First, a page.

Wednesday, June 27, 2007

Is it true that belting causes vocal nodes?

No, it is not true that belting causes vocal nodes. Vocal nodes are caused when the vocal cords do not come together. The cords or vocal folds must adduct cleanly and stay pressed together for closure. The firmer and more complete the approximation the better.

Fiber optic studies of the vocal cords show that in the properly trained Belt singer, the vocal cords are held together even tighter and for longer periods of time than in the classical voice. The nature of the Belt technique itself favors proper approximation, even more so than in the classical voice.

When the vocal cords (folds) are thrown together without vibrating air passing through them, a rather hard attack is heard and can be felt. This attack is called a "glottal." It can happen to any kind of singer, classical or belt. Proper closure can be taught as a correct principle of support and production. It can be taught to a belter or a classical singer. Belting does not cause glottals-faulty technique does!

Vocal nodes are a serious concern to all kinds of singers because of the damage they cause to the vocal instrument. However, nodes are a result of improper singing technique, speaking and yelling improperly, clearing one's throat continually, or numerous other problems but NOT correct Belt singing.

Saturday, June 23, 2007

What is Belt Voice?

The Belt voice is the most common sound used in today's popular music as well as many forms of traditional music in Europe, Asia and the Middle East. It can be described as a sound which has a more "spoken" or "forward" quality to it. People think of it as loud or like yelling, although Belt can be sung quietly or loudly. Belt is becoming the most common voice used in Musical Theatre. It is distinguished from the deeper more traditional sound of Classical, often called Legitimate voice (though the inference that Belt is somehow illegitmate is objectionable,) associated with Opera and Sacred Music.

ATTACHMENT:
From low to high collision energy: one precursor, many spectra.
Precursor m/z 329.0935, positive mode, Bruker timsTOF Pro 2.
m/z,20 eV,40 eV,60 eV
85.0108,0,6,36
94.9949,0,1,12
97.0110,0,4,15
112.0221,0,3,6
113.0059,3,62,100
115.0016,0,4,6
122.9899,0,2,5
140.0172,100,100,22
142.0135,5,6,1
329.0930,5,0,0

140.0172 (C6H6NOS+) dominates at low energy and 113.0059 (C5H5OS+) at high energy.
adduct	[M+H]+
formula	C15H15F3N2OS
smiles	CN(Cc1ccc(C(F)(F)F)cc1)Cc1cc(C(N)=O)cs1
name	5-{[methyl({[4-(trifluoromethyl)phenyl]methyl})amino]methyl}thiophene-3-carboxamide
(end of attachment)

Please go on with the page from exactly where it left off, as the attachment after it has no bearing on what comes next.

Celine Dion, Jennifer Lopez, Barbara Striesand, Shania Twain, Janet Jackson, Ann Wilson, Cyndy Lauper, Reba McEntire, Avril Levine, Bonnie Raitt are among the many female pop stars that use a belt voice for most of their songs. Michael Jackson, Don Henley, Al Jarreau, Bruce Springsteen, Jackson Browne, Billy Joel and Steve Perry are a few of the male pop stars who usually sing in the belt voice.

Belt is not chest voice nor is Belt an extension of the chest voice into the higher register. Neither is it a nasal version of the head voice mixed with chest. (Chest and head voice are forms of classical voice and are distinctly different from safe proper Belt production.)